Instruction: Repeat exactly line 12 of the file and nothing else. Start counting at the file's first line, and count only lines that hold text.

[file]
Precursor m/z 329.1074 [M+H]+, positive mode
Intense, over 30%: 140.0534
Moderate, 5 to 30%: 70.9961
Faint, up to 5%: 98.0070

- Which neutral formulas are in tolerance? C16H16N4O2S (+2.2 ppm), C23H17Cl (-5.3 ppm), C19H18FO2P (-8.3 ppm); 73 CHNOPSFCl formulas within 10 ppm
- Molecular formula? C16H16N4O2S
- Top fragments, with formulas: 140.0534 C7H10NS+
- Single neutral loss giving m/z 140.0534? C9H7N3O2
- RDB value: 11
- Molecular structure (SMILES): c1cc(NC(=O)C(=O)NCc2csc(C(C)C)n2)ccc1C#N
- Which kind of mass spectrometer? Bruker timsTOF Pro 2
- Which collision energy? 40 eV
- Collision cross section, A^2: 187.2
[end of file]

- Which collision energy? 40 eV